However tempting it may be to think of these controversies as the mere internecine struggles of individual churches, to do so would be to ignore their significance for the progressive movement as a whole. Ever since the rise of the religious right, liberals have longed for a religious counterpart on the left. But that notion was always dubious, and the recent turmoil within the Episcopal Church should put it to rest for good. Without the wholehearted participation of the mainline Protestant churches, there can be no religious left remotely comparable to the Christian right in Protestant-dominated America. And churches in the throes of schism hardly have the wherewithal to marshal their resources in the service of battles in the secular political arena.

Though, on the surface, my pronouncement may seem disheartening, I must confess to finding a measure of liberation in letting go of the hope for a forceful new religious left. Over the last 20 years, I have witnessed attempts by well-meaning liberal clerics to construct various bodies and alliances in the hopes of creating a parallel movement to that of the religious right. Organizations have come together and drifted apart, leaving a trail of frustration in their wake. The fervent hope for the creation of a vigorous, cohesive religious left has amounted to a vigil for Godot — the one who never arrives. And now I am grateful he never did.

In seeking to create a counterpart to the religious right, we tried to force our values through a narrow hole. In essence, we bought into the religious authoritarianism of the right, inferring that moral authority proceeds only from religion. In this, we have sold ourselves short.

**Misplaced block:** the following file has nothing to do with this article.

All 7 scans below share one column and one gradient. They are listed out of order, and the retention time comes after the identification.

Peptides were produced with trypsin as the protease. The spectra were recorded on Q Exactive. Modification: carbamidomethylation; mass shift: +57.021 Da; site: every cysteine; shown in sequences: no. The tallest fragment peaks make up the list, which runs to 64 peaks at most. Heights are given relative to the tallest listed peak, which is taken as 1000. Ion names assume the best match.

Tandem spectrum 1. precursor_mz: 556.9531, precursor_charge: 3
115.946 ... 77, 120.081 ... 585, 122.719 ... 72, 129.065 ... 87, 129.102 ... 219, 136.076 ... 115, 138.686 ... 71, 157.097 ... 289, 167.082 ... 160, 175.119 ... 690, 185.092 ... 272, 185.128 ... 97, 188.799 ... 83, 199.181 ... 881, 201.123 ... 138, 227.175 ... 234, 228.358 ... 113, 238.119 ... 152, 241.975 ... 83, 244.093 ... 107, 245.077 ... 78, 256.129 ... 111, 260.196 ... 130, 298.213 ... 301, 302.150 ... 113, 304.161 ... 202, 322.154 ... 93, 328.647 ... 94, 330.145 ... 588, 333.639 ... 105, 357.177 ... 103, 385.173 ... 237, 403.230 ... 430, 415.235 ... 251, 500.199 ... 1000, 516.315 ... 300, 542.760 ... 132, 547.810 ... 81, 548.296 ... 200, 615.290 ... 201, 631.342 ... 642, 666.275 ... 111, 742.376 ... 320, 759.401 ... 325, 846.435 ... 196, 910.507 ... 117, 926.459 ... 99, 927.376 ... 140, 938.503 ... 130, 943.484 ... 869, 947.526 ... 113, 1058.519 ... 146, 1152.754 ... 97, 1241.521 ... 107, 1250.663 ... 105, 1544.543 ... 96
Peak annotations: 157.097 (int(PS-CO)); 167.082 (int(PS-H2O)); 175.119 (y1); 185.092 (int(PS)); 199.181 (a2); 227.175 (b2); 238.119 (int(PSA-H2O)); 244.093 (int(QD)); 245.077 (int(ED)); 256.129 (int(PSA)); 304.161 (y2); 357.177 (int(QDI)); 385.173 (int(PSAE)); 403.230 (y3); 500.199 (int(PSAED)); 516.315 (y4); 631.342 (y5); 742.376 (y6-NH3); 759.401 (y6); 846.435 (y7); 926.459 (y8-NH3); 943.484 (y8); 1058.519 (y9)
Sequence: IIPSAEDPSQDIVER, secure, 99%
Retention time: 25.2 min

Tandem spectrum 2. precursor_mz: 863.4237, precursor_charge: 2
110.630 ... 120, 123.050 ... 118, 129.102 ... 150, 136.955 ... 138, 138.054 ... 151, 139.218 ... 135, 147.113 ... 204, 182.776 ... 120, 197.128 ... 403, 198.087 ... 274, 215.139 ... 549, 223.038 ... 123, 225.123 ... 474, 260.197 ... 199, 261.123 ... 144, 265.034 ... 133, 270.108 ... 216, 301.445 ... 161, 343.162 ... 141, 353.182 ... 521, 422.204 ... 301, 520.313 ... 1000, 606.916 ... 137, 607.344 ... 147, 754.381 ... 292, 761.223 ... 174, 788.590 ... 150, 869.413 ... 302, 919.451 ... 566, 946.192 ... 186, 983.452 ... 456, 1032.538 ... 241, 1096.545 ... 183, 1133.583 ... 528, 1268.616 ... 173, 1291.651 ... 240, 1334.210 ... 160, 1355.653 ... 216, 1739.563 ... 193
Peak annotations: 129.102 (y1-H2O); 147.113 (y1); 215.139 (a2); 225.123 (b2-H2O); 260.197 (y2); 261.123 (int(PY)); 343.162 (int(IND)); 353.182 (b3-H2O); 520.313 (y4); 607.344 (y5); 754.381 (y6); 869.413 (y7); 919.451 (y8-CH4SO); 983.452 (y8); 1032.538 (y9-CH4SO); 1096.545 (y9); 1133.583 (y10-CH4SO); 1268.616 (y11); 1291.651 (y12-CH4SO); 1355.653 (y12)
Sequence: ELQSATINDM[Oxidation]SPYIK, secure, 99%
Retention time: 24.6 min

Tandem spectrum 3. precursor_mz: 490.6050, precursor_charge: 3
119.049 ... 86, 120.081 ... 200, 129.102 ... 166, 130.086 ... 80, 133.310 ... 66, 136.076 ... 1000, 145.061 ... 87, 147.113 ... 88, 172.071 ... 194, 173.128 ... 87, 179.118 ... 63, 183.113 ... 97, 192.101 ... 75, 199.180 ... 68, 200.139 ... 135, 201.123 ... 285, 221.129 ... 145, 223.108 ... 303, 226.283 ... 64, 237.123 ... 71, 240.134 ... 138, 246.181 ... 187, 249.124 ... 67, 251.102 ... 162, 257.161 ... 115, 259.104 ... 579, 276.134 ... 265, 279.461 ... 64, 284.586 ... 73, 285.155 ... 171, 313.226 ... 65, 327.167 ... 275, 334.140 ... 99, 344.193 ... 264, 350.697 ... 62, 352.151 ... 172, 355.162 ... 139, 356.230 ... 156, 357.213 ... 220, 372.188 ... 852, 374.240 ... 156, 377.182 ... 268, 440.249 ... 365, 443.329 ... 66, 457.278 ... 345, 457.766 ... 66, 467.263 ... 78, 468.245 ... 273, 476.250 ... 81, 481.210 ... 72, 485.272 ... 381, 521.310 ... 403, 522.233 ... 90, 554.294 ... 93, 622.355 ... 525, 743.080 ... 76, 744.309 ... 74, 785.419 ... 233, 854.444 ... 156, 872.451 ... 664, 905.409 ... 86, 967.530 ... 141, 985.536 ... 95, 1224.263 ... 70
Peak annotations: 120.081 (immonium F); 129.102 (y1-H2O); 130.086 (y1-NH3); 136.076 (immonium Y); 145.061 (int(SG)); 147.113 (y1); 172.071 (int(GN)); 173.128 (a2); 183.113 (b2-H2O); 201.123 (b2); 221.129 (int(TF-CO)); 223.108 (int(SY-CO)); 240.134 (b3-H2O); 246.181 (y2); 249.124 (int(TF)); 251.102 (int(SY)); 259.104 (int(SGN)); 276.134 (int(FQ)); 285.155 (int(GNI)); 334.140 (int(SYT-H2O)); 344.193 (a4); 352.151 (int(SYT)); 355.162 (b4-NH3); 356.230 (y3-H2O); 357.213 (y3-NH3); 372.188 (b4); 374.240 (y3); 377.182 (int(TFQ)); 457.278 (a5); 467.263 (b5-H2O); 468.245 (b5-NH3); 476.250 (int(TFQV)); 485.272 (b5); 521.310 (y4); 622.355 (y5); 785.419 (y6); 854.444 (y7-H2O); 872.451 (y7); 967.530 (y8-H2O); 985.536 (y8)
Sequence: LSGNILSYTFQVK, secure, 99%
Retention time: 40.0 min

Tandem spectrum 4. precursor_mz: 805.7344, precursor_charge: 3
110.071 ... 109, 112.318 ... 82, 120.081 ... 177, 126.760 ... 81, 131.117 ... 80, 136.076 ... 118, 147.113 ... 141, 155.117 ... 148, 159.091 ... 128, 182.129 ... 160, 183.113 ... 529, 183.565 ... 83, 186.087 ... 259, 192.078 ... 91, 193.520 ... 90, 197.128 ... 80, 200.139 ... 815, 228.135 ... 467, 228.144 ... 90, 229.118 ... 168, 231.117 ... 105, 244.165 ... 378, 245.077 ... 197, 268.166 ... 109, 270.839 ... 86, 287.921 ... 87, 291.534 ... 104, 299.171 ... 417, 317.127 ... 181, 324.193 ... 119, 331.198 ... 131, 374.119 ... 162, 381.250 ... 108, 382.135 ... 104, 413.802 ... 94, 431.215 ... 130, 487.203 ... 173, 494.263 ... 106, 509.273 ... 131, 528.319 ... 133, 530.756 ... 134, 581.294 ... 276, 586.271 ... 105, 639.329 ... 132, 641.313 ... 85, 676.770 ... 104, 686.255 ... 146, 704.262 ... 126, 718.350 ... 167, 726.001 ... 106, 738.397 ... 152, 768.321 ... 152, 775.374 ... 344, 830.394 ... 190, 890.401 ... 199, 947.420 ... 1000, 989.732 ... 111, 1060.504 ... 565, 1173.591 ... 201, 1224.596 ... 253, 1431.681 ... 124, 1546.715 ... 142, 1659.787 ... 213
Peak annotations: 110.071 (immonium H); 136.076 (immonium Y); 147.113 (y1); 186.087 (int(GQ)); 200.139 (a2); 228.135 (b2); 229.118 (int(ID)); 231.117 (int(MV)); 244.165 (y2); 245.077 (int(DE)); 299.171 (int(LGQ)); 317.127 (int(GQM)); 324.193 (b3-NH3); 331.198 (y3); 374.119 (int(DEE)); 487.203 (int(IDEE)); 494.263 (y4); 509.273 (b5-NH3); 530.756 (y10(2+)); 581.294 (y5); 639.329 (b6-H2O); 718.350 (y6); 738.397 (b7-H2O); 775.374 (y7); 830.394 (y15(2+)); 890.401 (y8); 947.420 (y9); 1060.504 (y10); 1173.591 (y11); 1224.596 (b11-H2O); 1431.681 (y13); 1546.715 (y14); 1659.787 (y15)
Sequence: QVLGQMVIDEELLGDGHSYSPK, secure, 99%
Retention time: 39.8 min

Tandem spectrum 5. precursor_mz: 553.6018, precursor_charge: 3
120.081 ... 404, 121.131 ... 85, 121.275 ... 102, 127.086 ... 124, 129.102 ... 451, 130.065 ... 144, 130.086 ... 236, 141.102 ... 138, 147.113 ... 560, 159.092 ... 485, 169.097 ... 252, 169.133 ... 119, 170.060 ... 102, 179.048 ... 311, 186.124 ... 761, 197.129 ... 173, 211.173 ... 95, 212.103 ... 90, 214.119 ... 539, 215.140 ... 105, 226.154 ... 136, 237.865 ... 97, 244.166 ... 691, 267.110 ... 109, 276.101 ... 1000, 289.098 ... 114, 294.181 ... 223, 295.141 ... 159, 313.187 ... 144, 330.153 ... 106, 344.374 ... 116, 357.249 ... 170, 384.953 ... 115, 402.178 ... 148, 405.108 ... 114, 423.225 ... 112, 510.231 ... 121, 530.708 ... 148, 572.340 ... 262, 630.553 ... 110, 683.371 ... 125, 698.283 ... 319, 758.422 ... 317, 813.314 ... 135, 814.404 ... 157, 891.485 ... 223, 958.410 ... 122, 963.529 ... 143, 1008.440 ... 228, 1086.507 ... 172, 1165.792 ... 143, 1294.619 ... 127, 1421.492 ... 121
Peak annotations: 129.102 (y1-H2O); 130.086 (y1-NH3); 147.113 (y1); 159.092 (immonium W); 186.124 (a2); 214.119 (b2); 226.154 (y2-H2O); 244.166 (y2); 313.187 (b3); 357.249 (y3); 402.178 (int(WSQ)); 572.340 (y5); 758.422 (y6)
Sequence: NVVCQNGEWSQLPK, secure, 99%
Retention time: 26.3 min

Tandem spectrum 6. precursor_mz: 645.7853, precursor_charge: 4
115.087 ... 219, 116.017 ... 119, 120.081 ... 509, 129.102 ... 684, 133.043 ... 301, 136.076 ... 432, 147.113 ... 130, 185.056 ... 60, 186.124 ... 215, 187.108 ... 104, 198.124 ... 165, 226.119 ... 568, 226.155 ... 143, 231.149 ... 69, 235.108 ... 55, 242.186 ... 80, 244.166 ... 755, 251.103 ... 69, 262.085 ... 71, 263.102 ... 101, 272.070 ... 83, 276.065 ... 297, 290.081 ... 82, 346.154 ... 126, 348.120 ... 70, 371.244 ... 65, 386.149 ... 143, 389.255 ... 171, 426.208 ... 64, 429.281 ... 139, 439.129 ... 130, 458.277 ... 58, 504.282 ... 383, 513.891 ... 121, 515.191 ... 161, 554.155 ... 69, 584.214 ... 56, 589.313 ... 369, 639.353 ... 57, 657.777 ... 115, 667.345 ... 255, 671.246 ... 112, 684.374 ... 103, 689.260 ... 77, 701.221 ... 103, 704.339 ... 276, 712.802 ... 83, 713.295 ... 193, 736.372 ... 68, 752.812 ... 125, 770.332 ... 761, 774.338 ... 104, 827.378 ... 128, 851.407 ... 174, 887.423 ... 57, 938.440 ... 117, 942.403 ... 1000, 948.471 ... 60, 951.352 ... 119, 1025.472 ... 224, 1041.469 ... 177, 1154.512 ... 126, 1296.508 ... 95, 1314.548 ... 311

Liberal values represent the essence of the world's great religions. At the root of all of the great faiths are fundamental beliefs in compassion, justice, love, and charity. We have the right — dare I say the duty? — to express ourselves as moral agents without the imprimatur of ecclesiastical authority.

Spoken the right way, arguments for the embodiment of these values in our civic life can ring with the divine provenance granted to them by believers. And indeed, religious activists — especially our ministers, priests, rabbis, and imams — are vital to our movement. But to expect them alone to create a moral counterforce to the destructive fear mongering of the right is not only unrealistic, it's an expectation rooted in abdication of our own role as moral agents.

Thousands of years ago, the great Chinese philosopher Lao Tse is said to have told his followers: "Religious robes are no more holy than work clothes." Now, let's get to work.

Adele M. Stan is the author of the weblog, AddieStan.com, and the book, "Debating Sexual Correctness."
By Adele M. Stan
Reprinted with permission from The American Prospect, 5 Broad Street, Boston, MA 02109. All rights reserved